Russia vows to pursue ‘tit-for-tat’ defense measures against the US

REUTERS/Maxim Shemetov

Russia is prepared to respond to “unfriendly” behavior by the United States by strengthening its defense forces and pursuing “tit-for-tat” and “asymmetrical” measures, according to the new foreign policy concept that President Vladimir Putin signed on Thursday.

The foreign policy concept was published online in Russian and reported by Russian state-controlled media outlets. It stated Russia’s objections to efforts by the United States to “exercise extraterritorial jurisdiction” and said that Moscow will retaliate against any military, political, or economic pressure it detects from Washington.

“Moscow does not accept Washington’s attempts to exercise extraterritorial jurisdiction that violate international law, and is adamant to resist any military, political, or economic pressure reserving the right to strictly respond to unfriendly actions particularly by strengthening national defense and taking tit-for-tat as well as asymmetrical measures,” the document stated, according to excerpts translated to English and cited by TASS.

Putin approved the updated foreign policy concept on Thursday, the same day he said in an annual address that Russia is prepared to cooperate with the incoming administration of President-elect Donald Trump and does not seek “confrontations” with other countries.

The foreign policy concept said Russia will only engage with the United States on bilateral relations and global issues if conversations obey “the principle of equality, mutual respect of interests, and non-interference.”

Relations between Russia and other Western powers have worsened in the two years following Moscow’s military interventions in Ukraine and Syria. The United States and European Union have targeted Russia with sanctions as a result of its involvement in Ukraine.

Ukraine RussiaREUTERS/Maxim Shemetov

NATO has also deployed additional forces to Poland and the Baltic states to counter Russian aggression, drawing ire from Moscow. The new document described NATO’s expansion near Russia’s borders and the U.S. global missile defense as threats.

The foreign policy document spotlighted an “intensifying” strategic environment that has resulted in the “factor of force” playing a larger role in Moscow’s relations with other countries. While the document stated the probability of nuclear or “large-scale” war is low, it predicted that “leading states” are increasingly likely to become involved in regional conflicts.

Putin signed the document as Ukraine’s armed forces launched missile drills in the Black Sea near the border with Russian-occupied Crimea, angering Moscow, which threatened to retaliate with a missile strike against Kiev.

“Amid the intensifying political, social and economic contradictions and the growing instability of the world political and economic system, the role of the factor of force in international relations increases,” the document stated. “The build-up and modernization of the force potential, the creation and deployment of new types of armaments are undermining strategic stability and creating a threat to global security ensured by a system of treaties and agreements in the sphere of arms control.”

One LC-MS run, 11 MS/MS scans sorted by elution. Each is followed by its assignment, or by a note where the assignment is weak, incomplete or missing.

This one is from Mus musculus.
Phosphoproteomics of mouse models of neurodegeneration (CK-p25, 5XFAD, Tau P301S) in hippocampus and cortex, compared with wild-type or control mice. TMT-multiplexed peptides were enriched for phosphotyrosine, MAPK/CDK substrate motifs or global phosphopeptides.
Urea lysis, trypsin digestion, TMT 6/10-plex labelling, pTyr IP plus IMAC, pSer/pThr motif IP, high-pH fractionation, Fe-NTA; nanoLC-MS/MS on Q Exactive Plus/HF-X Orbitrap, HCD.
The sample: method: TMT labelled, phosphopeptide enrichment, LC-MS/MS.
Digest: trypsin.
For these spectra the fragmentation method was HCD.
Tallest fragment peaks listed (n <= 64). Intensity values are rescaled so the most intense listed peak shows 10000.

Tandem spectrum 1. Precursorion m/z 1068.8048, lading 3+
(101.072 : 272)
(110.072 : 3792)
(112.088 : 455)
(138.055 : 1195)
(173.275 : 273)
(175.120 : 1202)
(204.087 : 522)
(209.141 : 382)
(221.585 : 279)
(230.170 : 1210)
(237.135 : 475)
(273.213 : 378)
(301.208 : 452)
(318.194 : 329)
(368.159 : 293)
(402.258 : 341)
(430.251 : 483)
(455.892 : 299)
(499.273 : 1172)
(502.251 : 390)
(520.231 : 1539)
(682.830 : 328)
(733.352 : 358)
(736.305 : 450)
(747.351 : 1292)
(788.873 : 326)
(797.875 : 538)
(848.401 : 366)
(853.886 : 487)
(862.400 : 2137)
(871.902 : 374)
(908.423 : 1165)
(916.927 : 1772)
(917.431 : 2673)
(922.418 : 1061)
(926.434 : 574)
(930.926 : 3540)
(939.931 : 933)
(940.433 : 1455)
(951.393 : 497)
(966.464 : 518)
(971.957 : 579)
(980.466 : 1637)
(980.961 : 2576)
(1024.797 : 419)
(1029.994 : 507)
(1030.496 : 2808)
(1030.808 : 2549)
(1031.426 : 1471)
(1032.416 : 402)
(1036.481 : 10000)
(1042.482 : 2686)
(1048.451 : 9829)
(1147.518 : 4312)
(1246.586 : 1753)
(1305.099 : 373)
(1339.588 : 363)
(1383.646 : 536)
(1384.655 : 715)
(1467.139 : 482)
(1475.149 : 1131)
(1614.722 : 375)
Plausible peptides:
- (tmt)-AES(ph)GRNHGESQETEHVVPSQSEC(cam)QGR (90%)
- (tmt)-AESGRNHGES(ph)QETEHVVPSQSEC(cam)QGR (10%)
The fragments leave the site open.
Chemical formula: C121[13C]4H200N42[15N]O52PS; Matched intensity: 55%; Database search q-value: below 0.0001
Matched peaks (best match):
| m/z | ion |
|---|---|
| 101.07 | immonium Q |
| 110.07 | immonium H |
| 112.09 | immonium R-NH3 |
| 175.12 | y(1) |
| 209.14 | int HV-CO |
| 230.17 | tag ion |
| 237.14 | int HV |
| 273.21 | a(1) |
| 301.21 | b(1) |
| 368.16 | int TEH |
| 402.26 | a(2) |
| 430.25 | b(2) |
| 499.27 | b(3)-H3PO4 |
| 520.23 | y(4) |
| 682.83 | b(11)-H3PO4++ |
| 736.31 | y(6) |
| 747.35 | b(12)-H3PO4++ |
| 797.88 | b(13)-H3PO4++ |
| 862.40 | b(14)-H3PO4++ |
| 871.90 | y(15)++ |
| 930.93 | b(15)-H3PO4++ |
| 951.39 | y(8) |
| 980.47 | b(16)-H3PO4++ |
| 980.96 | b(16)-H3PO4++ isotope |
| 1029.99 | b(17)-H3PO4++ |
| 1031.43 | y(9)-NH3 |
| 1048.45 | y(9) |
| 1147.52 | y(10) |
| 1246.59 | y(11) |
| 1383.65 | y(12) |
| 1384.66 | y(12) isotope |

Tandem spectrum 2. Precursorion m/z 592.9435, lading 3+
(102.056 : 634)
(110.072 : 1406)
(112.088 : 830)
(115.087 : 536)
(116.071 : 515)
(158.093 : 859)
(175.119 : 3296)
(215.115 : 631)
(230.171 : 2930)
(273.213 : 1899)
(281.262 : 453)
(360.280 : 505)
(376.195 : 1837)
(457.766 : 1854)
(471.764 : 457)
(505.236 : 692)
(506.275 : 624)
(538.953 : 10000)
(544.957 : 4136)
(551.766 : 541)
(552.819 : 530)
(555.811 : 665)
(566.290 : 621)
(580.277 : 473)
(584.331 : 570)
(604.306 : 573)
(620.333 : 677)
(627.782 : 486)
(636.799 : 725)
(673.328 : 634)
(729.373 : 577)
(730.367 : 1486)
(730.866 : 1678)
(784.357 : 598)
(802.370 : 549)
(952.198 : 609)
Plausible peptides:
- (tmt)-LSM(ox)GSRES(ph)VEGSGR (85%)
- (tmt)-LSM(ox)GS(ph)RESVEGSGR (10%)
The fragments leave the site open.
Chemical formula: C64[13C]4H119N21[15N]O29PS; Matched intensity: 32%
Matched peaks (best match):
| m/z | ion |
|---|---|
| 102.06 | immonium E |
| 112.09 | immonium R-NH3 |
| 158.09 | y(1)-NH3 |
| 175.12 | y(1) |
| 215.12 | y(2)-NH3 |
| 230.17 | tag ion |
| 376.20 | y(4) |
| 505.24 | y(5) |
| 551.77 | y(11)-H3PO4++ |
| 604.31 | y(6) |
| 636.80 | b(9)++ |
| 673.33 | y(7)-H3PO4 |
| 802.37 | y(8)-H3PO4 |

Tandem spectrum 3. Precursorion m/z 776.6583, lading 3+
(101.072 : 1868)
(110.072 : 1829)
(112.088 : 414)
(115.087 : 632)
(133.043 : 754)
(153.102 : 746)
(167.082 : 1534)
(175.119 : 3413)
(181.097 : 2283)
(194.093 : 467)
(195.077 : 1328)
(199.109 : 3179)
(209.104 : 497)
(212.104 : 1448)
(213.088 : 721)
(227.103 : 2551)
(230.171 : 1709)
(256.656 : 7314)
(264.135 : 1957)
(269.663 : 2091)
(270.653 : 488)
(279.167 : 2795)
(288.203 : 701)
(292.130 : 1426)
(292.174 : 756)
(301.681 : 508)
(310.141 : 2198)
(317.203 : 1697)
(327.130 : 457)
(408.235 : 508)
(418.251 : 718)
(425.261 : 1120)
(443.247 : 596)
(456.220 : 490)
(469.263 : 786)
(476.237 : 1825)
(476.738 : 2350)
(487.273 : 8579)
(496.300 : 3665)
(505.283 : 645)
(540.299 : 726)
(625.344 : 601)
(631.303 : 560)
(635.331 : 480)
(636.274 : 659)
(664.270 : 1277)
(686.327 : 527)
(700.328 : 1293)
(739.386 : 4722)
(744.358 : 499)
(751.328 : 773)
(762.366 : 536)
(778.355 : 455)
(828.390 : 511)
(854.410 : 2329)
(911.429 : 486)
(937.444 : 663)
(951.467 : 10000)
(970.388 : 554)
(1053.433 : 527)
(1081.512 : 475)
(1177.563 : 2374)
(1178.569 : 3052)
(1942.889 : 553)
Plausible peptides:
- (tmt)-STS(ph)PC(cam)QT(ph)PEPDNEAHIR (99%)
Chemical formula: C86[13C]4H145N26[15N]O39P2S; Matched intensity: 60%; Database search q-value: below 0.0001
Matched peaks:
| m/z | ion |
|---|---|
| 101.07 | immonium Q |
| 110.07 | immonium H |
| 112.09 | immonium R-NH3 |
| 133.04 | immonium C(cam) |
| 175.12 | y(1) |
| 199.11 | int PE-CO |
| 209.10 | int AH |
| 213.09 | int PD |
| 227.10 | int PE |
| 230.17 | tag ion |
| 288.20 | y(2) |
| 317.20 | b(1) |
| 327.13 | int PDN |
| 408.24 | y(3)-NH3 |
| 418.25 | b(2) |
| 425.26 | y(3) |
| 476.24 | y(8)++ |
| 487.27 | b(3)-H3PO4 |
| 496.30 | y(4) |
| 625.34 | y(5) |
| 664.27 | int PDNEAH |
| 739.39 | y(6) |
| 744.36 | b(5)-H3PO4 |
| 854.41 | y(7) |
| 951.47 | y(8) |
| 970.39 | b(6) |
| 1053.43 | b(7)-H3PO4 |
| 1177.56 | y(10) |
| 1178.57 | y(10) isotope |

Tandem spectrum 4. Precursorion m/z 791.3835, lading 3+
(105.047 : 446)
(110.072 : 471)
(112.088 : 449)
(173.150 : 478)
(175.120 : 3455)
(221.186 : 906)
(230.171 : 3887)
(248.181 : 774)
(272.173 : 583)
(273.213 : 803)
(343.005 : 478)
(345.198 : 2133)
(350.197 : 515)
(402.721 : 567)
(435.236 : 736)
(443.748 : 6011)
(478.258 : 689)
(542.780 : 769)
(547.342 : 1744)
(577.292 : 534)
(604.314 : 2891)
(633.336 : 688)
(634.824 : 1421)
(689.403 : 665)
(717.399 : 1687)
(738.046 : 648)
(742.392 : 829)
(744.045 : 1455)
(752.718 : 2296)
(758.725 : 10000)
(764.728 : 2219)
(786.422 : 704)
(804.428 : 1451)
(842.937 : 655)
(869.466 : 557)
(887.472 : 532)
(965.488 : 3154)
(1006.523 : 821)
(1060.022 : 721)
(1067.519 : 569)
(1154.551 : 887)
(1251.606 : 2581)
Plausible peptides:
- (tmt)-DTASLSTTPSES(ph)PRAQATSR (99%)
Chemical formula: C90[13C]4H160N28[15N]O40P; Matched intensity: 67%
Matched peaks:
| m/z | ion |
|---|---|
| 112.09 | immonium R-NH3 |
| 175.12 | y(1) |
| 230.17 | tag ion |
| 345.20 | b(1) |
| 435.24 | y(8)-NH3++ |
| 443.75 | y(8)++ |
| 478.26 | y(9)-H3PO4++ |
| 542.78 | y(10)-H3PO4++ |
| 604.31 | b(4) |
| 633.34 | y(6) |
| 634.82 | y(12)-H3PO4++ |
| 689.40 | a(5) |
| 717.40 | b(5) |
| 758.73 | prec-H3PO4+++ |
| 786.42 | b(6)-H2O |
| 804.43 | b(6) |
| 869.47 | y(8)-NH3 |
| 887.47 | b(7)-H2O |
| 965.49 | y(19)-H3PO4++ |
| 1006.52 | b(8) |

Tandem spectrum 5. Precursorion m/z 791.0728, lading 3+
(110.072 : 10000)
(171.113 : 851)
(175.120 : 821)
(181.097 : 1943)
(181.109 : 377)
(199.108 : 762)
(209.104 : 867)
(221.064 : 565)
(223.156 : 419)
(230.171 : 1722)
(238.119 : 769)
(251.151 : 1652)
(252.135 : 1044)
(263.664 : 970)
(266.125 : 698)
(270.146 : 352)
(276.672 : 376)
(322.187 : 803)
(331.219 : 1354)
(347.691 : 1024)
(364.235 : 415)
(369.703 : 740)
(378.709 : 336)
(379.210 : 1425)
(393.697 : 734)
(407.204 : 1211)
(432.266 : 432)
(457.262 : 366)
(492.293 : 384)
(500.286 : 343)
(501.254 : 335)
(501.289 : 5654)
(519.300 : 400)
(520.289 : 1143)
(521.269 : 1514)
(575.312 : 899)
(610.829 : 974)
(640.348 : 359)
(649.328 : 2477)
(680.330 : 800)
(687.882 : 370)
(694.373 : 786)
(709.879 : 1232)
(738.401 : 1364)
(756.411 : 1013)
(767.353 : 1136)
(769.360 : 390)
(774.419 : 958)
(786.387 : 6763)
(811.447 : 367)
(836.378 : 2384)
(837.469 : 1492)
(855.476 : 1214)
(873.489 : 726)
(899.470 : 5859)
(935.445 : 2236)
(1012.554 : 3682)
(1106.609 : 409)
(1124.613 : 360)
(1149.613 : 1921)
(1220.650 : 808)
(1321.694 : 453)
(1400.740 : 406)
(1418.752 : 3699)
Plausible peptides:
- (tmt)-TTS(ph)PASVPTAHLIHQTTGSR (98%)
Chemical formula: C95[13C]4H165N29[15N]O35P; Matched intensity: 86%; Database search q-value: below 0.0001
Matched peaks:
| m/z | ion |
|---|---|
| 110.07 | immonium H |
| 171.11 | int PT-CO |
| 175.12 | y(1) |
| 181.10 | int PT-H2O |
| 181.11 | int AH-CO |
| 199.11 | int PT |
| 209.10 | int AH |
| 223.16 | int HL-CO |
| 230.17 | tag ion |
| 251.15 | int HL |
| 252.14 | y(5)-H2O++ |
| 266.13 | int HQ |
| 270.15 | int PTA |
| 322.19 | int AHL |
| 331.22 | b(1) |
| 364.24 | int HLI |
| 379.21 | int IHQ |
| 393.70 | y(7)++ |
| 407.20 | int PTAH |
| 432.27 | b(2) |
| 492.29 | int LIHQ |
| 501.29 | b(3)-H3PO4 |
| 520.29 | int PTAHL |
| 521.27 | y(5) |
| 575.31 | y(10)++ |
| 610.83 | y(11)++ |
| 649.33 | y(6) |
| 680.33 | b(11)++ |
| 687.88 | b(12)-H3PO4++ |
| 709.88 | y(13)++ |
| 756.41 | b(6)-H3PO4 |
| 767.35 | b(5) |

“While the danger of unleashing a large-scale war, including a nuclear conflict, remains low among leading states, there are increasing risks of their involvement in regional conflicts and the escalation of crises,” the document continued.

The concept also made pronouncements about Russia’s position on pressing foreign policy issues. Moscow wants to create an anti-terror coalition against ISIS, according to a summary of the contents published by Russian-controlled Sputnik. Putin said on Thursday that Moscow is willing to work with the United States on counterterrorism, though attempts by the Obama administration to cooperate on the Syrian conflict have backfired.

Hmeymim base russia syriaREUTERS/Maxim Shemetov

The document said Russia aims to settle the Syrian civil war and other Middle East conflicts through diplomacy and “without external interference,” according to Sputnik. Russia, an ally of Syrian dictator Bashar al-Assad, intervened in the war-torn country under the pretense of bombing ISIS but has also targeted U.S.-backed rebels fighting the regime.

The document said that Russia will continue to bolster relations with China and strengthen its military positions in the Asia-Pacific region, which Moscow regards as strategically important to its foreign policy. A leading Russian general said in October that Moscow would work with China to counter U.S. missile defense, which both countries regard as targeting their assets.

U.S. military leaders, lawmakers, and experts have characterized Russia and China as emerging threats to U.S. interests, given their investments in military capabilities and new technologies.

Putin spoke at length about matters of domestic and foreign policy during an annual address to Russia’s federal assembly on Thursday. He indicated a willingness to work with the incoming Trump administration, though he did not mention the Republican president-elect by name.

“It’s important to normalize and begin to develop bilateral relations on an equal and mutually beneficial basis,” Putin said Thursday. “Mutual efforts by Russia and the United States in solving global and regional problems are in the interest of the entire world.”

Trump has said he would seek warmer relations with Moscow, prompting warnings from some in his own party.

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